This is the church I want to be a part of. A church willing to gather together in unlikely places: a coffeehouse, a bar, a park, anywhere people gather. People may be unlikely to drop in to a church service at a church building, but imagine a church that is willing to intersect communities.

Monday, March 21, 2011

One Rule

This past weekend I was at Saddleback Church to hear about health and proper eating habits. The church is on a year mission to promote this healthy lifestyle. As a church planter, I am always interested in what local churches, big and small, are doing to be significant to their community. As a store manager of a health food grocery store, I am always interested in what groups are doing to promote healthy living.

But it is an odd combination, Western Christianity and holistic living. Maybe i will post more on this topic in the future.

A comment was made that hit me as an affirmation. People feel welcome when they can help themselves to anything in your refrigerator.

Monica and I have opened up our home weekly for many years now to many groups of people. Years ago we had two groups of junior high students that would meet weekly at our home. Monday nights was guys’ Bible study and Tuesday nights was girls’ Bible study.

I ran the guys’ night. It was a night filled with popcorn (each guy would get one bag), soda, a movie and study. It is still one of my greatest memories. 20 guys, 20 bags or popcorn (my microwave would glow after popping that many bags!), 60 cans of soda, Monte Python and the Bible!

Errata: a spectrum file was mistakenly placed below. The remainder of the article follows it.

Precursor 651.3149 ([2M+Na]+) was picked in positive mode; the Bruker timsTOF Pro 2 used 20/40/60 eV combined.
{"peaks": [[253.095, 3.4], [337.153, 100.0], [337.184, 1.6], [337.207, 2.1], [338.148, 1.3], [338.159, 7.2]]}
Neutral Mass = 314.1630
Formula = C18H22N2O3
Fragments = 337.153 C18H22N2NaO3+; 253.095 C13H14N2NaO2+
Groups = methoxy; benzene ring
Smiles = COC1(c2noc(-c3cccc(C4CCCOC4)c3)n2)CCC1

One rule: help yourself to anything in the fridge.

After I went to another church, guys’ and girls’ Bible study was handed off to the new pastors to run at their own homes or at church. But many of the students that were a part of that great memory were now in high school or college and still wanted to hang out. So we created a Tuesday night gathering. Tuesdays for many years was Pizza Night. It was a simple night of pizza (5 large!), soda and conversation.

One rule: help yourself to anything in the fridge.

Many of the conversations around the dinner table seemed to center on their faith, community, God and their unhappiness with the church. As the students graduated from high school, many quit going to church. For some the gathering at our home became church. So we started a church.

The original groups of guys and girls that attended Monday and Tuesday Bible Studies are in college or nearing graduation. Many are connected to the church plant and show up when they can. Life is busy! But one thing they know when they come and hang out at our home is there is one rule: help yourself to anything in the fridge.

Sunday, March 20, 2011

We Believe

This morning I was watching TV (Sunday Morning on CBS) when a commercial came on. Now that in itself isn’t unusual. But this commercial has caused me to think; that alone makes it an amazing commercial. This commercial was nothing short of a religious experience!

What do you think?

Friday, March 18, 2011